Trans March Transgresses the Boundaries of Pride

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Trans March Transgresses the Boundaries of Pride

A diversity of trans voices were heard at the Trans Rally before a diversity of marching routes were taken on the Trans March.

Photo by Corbin Smith.


The diversity of genders and ages and sexualities and languages and heights and skin colours and physical abilities and species and religions and political affiliations and levels of affinity for topless sparkly mud wrestling makes it hard to define a crowd at any Pride event. But when it comes to the crowd gathered in Norman Jewison Parkette for the Trans Rally and Trans March on Friday evening, there is one label that sums the whole crowd up nicely: big.

The crowd of several hundred was spilling out of the parkette and onto the bordering Isabella Street and Earl Place. Before the march got underway around 7:30 p.m., the rally portion of the evening ran for about an hour, giving the crowd a chance to hear from speakers from across the trans community. Meanwhile, tables were set up for sign-making and tarps were laid down for the aforementioned sparkly mud wrestling.

Many speakers chose to focus on how far trans rights have come in the last few years, with frequent mentions and cheers for recent legislation like anti-bullying act Bill 13 and Bill 33, also known as Toby’s Act, which amended Ontario’s Human Rights Code to protect gender identity and expression. “Not only is it wrong to discriminate,” Pride board member and open trans woman Susan Gapka told the crowd, “It darnwell is illegal!”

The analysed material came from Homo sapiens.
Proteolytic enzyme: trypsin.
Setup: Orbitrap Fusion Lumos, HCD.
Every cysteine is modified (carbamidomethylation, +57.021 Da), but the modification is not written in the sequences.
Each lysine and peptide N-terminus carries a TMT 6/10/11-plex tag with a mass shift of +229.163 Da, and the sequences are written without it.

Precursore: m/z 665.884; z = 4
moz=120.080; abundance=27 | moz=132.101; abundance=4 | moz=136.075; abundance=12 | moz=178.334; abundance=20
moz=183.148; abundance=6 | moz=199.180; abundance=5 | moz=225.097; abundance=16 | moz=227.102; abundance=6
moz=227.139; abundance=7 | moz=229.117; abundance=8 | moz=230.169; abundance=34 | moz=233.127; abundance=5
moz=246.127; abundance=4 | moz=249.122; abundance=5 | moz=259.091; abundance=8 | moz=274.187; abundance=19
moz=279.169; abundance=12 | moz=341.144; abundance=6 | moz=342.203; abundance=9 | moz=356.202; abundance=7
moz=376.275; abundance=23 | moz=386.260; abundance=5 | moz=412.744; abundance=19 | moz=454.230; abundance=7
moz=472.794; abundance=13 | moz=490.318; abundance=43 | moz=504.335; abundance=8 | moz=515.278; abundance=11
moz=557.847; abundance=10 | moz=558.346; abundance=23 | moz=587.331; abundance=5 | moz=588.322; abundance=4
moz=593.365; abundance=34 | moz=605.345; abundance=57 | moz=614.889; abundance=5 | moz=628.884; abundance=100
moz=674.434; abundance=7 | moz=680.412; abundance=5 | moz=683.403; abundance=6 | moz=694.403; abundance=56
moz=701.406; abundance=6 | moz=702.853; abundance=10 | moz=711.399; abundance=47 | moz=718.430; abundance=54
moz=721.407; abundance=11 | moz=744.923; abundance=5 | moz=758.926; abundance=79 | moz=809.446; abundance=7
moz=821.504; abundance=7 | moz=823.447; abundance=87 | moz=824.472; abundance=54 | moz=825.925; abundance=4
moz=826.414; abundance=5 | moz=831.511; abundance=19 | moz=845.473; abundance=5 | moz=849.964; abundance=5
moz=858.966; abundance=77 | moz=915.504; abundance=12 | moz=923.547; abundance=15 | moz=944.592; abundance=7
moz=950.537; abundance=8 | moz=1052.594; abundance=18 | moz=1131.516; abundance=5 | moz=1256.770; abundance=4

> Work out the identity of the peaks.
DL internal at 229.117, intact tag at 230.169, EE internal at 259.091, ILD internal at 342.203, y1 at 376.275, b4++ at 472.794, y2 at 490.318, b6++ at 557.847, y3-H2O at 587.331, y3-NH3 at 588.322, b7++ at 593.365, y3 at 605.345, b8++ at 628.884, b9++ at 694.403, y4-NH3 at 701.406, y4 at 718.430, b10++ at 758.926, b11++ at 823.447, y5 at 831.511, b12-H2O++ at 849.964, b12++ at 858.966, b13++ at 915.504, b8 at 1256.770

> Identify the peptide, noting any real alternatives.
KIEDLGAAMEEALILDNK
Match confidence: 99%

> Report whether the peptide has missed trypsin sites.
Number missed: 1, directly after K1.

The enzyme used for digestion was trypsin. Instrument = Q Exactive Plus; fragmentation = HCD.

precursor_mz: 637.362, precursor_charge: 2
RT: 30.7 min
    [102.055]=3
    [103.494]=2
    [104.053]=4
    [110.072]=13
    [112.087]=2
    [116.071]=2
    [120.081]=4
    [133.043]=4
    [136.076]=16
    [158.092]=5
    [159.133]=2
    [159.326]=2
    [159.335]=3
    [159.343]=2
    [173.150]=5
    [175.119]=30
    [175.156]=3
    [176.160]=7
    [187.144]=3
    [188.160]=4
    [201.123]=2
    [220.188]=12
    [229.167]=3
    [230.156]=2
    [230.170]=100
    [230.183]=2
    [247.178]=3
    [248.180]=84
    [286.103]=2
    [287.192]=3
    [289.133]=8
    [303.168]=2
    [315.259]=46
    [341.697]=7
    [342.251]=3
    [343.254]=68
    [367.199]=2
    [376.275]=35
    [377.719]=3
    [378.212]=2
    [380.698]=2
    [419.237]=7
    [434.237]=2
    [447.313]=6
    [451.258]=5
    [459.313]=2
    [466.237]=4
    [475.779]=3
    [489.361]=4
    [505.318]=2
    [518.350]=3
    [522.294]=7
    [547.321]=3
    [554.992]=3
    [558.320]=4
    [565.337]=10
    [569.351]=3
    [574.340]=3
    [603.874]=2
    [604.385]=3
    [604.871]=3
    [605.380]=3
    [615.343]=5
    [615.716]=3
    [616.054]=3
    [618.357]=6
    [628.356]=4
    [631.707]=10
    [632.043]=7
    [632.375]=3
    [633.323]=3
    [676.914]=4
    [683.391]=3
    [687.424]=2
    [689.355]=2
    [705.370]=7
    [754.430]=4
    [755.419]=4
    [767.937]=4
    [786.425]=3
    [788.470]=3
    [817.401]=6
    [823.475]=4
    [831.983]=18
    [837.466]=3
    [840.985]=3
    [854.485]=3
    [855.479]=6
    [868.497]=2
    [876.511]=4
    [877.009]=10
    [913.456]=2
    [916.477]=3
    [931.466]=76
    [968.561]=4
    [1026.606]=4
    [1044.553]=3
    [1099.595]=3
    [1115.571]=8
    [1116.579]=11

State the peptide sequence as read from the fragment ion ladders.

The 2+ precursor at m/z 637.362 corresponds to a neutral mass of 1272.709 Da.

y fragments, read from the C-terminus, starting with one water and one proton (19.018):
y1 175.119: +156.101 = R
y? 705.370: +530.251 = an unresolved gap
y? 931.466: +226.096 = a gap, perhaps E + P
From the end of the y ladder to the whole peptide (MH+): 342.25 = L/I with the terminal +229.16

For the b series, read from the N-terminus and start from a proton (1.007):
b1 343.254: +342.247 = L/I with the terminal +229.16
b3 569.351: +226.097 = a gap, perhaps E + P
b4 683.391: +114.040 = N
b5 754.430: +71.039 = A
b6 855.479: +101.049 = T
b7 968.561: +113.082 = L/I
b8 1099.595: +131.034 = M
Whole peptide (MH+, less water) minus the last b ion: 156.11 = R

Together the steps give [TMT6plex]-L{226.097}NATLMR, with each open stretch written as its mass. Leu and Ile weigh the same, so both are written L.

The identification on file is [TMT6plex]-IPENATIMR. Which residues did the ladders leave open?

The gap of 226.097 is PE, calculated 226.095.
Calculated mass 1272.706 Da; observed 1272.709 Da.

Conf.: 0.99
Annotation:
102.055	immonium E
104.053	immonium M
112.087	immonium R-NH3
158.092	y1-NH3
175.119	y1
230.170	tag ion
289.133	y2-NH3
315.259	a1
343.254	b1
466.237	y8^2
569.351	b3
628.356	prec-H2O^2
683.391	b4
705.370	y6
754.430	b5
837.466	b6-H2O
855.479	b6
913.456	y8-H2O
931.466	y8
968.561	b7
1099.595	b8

Much in line with Pride’s official theme of “Celebrate and Demonstrate,” not all the speeches were so cheer-inducing, with Kenji Tokawa speaking out about the unique difficulties faced by trans men. Savannah Garmon of Queers Against Israeli Apartheid used her speaking opportunity to highlight the case of Cece McDonald, a trans woman who is currently being held in a men’s prison after pleading guilty to manslaughter.

With ongoing support from volunteer groups like Trans Pride, programming for the trans community is becoming more and more a part of Pride—though it’s still not as integrated as some would like. The Trans March has been part of Pride since 2009, and for almost as long as that, a rogue Trans March has accompanied the official one. Friday was no exception.

After the Pride-sanctioned march south on already-closed Church Street, a splinter group of marchers turned west on Wood Street and proceeded to march south down Yonge Street, along Dundas, and back north up University Avenue before going back to the official Pride zone in the village. (Xtra has some video interviews.)

Although a sense of community is important for any group to feel like they’re making an impact, rally speaker Lexi Tronic had an important message: “We can not only feel strong in numbers. We must feel strong on our own with our heads held high. Know that we demand to be respected as individuals. We are a diverse community, and our diverse community will back us up and kick some fucking ass.”

And that they did.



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